Whitireia Performance Centre, 25-27 Vivian Street, Wellington

26/02/2015 - 28/02/2015

Production Details

A blindfolded Bride collapsed on the floor. A disheveled Groom slumped his chair. This is not the tale of the perfect wedding night. 7 Generations, a three act play without words, takes the audience on a journey of revelation and healing.

The latest production from With Lime, the only resident Butoh company in Aotearoa New Zealand, brings the surreal, thought-provoking and otherworldly presence of Butoh along with stunning visuals and a haunting soundscape to the 2015 Wellington Fringe Festival. 7 Generations, a solo performance by international Butoh performer Miki Seifert, will be presented at the Whitireia Theatre, 26, 27 and 28 February.

U.S. artists turned Wellingtonians, Miki Seifert and William Franco are the impetus behind the founding of With Lime in 2007. Seifert and Franco are dedicated to expanding the recognition and appreciation of Butoh within Aotearoa New Zealand. Though started in Japan, Butoh has spread around the world.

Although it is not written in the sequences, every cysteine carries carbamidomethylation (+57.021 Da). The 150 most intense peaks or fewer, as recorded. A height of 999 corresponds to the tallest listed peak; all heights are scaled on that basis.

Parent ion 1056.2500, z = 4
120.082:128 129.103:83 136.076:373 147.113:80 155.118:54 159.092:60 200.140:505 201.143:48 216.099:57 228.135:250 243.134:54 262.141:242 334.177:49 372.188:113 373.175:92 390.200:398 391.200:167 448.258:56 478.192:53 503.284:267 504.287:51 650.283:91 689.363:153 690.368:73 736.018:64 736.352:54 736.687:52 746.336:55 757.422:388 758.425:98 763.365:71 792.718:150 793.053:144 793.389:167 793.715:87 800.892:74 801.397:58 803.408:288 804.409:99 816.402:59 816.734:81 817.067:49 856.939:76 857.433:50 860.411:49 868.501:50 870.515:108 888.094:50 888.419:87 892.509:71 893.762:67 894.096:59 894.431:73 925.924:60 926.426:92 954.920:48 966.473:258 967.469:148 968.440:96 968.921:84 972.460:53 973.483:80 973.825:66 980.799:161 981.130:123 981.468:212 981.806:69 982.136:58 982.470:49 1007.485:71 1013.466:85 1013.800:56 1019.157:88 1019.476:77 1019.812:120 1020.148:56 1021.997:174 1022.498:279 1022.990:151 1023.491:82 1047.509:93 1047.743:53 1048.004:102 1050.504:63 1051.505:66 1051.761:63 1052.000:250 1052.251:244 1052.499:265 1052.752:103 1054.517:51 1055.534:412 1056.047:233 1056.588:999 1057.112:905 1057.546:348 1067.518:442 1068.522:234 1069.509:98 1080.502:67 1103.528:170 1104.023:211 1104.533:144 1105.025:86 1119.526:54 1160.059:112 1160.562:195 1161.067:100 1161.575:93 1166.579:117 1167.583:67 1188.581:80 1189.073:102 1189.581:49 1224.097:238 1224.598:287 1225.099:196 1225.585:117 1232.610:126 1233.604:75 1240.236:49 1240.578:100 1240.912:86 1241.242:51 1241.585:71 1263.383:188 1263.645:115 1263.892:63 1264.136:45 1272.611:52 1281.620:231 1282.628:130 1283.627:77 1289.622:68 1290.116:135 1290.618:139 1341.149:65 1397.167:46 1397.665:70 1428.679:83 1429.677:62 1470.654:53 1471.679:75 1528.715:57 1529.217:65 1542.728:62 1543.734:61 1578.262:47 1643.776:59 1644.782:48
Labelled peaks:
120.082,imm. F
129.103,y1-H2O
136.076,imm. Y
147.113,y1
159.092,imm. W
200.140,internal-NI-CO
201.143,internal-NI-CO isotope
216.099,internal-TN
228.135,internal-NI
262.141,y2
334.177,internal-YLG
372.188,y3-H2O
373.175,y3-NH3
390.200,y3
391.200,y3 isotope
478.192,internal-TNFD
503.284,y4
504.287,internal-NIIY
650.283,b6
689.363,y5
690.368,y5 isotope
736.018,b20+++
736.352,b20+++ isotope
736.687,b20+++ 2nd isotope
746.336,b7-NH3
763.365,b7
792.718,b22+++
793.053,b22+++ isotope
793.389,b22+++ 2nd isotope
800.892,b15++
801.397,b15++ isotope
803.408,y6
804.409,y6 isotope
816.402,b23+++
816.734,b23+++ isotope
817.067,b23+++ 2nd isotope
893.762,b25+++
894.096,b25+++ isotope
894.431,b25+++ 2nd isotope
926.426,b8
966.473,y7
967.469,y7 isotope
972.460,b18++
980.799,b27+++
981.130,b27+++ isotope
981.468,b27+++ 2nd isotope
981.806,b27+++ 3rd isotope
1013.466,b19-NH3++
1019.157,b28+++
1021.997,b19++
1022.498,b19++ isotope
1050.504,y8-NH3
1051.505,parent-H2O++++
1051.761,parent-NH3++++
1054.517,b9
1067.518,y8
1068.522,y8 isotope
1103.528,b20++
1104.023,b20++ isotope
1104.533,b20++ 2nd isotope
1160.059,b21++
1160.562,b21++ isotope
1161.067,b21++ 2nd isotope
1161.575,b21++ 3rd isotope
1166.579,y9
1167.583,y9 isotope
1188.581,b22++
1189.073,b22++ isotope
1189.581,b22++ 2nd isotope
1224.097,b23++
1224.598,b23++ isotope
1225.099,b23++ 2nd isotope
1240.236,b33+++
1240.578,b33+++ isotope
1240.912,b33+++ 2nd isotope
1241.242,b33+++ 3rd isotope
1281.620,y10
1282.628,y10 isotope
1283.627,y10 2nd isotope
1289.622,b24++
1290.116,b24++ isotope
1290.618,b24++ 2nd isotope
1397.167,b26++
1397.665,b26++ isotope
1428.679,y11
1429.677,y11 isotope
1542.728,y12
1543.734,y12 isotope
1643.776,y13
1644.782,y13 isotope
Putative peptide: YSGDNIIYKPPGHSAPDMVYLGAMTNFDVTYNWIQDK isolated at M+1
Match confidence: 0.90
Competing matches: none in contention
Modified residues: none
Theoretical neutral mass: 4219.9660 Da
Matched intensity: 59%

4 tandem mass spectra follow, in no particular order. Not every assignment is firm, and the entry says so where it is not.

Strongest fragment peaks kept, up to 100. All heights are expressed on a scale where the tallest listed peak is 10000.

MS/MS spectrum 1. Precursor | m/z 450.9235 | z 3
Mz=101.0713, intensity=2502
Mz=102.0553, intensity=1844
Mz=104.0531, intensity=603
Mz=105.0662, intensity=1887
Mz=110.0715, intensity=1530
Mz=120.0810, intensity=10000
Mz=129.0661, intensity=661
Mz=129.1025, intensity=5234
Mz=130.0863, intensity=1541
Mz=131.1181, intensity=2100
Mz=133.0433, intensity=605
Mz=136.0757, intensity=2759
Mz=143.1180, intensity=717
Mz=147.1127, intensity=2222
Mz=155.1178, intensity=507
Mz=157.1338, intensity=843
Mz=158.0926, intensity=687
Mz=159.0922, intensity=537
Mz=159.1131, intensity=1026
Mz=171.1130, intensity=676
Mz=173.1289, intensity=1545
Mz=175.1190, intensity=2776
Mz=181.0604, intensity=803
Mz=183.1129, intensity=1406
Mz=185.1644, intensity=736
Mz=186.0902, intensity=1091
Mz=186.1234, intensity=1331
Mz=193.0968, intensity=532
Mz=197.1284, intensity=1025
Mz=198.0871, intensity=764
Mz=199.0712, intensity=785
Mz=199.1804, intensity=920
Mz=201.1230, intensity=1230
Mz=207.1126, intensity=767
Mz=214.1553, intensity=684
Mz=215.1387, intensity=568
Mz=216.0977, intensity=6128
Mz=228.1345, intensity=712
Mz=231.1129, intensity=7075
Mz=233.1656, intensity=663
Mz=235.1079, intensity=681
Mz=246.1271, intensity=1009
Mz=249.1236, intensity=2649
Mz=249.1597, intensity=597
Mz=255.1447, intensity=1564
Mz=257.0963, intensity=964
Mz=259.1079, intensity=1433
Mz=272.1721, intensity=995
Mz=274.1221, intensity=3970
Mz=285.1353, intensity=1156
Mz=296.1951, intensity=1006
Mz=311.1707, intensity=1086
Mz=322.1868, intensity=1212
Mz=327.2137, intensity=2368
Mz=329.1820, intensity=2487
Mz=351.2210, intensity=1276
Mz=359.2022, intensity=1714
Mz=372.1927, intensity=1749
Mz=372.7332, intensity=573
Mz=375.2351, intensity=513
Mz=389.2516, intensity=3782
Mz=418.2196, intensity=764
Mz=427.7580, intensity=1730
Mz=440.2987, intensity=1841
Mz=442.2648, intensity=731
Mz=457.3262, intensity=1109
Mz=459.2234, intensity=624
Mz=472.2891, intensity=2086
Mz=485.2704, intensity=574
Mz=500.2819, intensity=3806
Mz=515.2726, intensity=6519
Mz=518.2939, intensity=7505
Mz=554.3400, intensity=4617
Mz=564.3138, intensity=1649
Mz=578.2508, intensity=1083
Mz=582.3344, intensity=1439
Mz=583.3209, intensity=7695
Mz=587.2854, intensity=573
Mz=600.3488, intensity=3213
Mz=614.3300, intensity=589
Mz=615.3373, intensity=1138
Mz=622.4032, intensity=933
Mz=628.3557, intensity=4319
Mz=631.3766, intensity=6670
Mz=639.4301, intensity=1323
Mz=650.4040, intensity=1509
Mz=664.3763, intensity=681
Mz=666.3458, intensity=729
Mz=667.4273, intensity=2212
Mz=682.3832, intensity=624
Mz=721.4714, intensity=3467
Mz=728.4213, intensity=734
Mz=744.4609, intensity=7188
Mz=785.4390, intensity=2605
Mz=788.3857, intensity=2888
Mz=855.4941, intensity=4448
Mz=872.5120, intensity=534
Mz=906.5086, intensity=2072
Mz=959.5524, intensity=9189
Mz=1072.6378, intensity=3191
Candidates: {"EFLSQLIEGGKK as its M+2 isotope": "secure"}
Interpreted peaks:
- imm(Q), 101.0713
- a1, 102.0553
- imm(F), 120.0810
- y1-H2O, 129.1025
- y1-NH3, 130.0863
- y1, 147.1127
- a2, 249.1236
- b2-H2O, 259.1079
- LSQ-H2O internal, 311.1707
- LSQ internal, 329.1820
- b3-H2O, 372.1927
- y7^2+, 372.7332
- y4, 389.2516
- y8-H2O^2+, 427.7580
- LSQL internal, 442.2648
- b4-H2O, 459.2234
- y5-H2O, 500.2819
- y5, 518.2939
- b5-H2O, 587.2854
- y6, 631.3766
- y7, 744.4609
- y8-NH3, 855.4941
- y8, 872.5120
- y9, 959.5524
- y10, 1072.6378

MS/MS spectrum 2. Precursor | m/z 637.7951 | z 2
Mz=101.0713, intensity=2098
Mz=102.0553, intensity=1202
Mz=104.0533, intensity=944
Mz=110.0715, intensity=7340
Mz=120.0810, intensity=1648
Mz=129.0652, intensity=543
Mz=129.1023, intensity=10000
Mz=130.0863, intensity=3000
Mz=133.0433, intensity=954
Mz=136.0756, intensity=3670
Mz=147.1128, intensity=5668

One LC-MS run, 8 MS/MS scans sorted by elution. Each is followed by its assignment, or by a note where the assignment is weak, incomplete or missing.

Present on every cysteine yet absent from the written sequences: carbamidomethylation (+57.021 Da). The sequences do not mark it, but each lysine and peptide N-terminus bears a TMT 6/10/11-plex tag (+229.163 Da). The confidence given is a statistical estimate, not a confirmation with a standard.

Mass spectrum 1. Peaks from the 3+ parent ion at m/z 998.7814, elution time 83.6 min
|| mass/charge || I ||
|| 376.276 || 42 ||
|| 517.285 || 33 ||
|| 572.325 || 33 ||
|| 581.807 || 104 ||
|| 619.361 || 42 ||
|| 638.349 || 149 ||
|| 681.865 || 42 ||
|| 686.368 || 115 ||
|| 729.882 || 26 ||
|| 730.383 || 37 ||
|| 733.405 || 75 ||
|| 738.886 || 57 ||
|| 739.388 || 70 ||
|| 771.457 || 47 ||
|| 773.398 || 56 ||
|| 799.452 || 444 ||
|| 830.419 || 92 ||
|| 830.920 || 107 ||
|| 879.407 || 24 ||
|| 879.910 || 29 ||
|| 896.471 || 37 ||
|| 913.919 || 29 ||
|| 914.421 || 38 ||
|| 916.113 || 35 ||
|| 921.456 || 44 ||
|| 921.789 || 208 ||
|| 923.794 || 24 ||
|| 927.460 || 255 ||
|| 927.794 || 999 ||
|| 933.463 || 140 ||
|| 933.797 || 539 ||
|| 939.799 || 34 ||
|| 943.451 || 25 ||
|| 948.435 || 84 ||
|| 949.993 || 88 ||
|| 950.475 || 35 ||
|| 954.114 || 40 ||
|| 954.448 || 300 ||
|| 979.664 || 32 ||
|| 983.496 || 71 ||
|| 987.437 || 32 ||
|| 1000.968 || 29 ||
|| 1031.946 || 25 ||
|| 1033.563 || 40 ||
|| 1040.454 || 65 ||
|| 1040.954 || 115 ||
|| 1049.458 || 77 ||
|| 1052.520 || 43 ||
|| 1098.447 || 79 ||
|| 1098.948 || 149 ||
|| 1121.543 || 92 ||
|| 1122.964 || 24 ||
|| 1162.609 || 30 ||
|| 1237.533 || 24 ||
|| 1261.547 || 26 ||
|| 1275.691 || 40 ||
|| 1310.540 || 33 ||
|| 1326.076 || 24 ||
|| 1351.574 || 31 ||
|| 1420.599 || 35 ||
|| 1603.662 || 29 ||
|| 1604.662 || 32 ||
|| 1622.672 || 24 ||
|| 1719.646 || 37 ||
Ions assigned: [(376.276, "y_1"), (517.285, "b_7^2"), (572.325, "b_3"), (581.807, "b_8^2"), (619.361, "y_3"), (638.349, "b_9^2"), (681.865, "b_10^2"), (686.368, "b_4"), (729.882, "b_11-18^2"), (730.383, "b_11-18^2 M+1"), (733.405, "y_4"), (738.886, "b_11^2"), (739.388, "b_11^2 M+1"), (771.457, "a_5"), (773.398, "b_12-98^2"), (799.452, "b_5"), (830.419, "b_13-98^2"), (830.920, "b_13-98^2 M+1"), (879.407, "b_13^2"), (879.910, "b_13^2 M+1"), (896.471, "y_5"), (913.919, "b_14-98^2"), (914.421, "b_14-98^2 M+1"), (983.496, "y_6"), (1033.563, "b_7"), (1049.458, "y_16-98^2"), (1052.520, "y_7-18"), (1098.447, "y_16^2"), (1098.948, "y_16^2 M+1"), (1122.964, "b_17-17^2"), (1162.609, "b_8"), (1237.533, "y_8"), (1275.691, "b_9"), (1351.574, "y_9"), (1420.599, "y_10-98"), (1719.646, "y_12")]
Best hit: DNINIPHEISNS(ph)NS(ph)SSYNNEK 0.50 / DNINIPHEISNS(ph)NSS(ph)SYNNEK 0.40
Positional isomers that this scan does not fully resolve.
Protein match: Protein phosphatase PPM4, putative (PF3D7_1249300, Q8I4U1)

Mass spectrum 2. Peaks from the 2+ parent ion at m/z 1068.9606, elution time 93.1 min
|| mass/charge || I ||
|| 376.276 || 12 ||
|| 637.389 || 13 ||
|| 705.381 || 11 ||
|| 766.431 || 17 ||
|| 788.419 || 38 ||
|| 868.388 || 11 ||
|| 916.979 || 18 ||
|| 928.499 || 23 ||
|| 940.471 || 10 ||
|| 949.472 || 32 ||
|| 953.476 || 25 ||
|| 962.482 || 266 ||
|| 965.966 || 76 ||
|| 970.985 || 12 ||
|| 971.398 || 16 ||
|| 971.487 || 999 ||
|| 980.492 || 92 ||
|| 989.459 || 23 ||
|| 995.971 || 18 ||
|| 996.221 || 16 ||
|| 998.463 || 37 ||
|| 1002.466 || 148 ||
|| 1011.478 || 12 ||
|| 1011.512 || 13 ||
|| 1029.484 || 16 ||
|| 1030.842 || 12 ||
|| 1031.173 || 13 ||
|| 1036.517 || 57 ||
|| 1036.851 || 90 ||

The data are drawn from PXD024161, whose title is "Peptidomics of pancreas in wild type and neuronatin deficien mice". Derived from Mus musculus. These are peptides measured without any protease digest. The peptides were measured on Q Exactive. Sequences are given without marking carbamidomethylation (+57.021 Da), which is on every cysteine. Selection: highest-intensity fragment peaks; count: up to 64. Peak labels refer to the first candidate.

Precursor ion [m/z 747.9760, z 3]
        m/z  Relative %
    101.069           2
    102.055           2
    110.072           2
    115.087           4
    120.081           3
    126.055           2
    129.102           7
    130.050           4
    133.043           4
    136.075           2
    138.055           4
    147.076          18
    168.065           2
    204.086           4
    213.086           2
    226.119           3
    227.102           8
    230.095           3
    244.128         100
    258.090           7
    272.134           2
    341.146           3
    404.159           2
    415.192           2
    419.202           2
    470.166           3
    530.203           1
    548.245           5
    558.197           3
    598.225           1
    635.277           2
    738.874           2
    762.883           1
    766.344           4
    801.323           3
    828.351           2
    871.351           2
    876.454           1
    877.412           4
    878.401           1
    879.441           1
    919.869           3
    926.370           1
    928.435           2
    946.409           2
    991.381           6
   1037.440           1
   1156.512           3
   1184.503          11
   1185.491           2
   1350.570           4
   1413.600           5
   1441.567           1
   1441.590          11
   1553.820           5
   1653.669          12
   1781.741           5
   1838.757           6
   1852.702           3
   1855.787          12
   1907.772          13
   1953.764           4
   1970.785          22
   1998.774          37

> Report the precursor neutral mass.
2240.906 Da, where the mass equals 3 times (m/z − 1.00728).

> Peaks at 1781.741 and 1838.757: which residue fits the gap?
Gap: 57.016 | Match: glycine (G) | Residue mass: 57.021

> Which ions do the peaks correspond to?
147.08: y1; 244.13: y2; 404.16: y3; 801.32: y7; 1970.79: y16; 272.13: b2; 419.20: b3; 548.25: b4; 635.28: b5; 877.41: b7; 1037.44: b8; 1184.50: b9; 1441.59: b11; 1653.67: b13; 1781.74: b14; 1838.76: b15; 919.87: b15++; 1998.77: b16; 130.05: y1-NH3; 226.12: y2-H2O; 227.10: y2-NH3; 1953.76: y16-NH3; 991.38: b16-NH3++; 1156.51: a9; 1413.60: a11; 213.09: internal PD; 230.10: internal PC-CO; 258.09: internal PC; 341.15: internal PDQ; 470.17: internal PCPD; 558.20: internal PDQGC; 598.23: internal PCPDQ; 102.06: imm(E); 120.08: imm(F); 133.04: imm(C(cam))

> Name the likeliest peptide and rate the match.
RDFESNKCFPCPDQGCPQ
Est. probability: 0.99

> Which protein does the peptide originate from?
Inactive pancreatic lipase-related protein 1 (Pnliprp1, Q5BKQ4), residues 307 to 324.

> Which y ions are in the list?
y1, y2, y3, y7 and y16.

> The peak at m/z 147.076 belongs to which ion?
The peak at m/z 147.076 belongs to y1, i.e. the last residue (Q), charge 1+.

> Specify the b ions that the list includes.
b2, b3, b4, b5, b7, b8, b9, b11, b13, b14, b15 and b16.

The Butoh dancer carves an incredibly potent space between themselves and their audience. Drawing on the worlds of the unconscious, dreams and the irrational, Butoh leaves space for the audience to bring their own thoughts and dreams to the work, offering a rich, metaphorical world to taste and to enter.

Memory is usually thought of as simply a static recording of events that can be retrieved when called upon. But is it? For the Bride in 7 Generations, unbidden memories come flooding in. How can she keep from drowning in them?

“There’s a quote by the American writer Toni Morrison that I love. She talks about how the flooding of rivers is remembering where they used to be. I think this applies to my character of the Bride. For her, remembering is also a way of reclaiming what was taken from her,” says Seifert.

William Franco, who is the Production Designer, explains, “Our approach to creating a performance draws heavily on our training and experience as installation artists and video creators for over 25 years. Our performances transform space through the presence of their bodies, through atmospheric soundscapes, and through projected moving images.”

Seifert and Franco have been refining the seamless integration of technology and physical beingness since 2001 when they won an award for their integration of technology into a traditional altar for the Mexican celebration of Dia de los Muertos/Day of the Dead.

 7 Generations will use a multi-display software that orchestrates stills, animations, graphics, video and sound across multiple display areas. Images will be able to travel through space and be targeted on a single object, such as a wedding dress. The intricately textured video underscores and elucidates the Bride’s internal journey.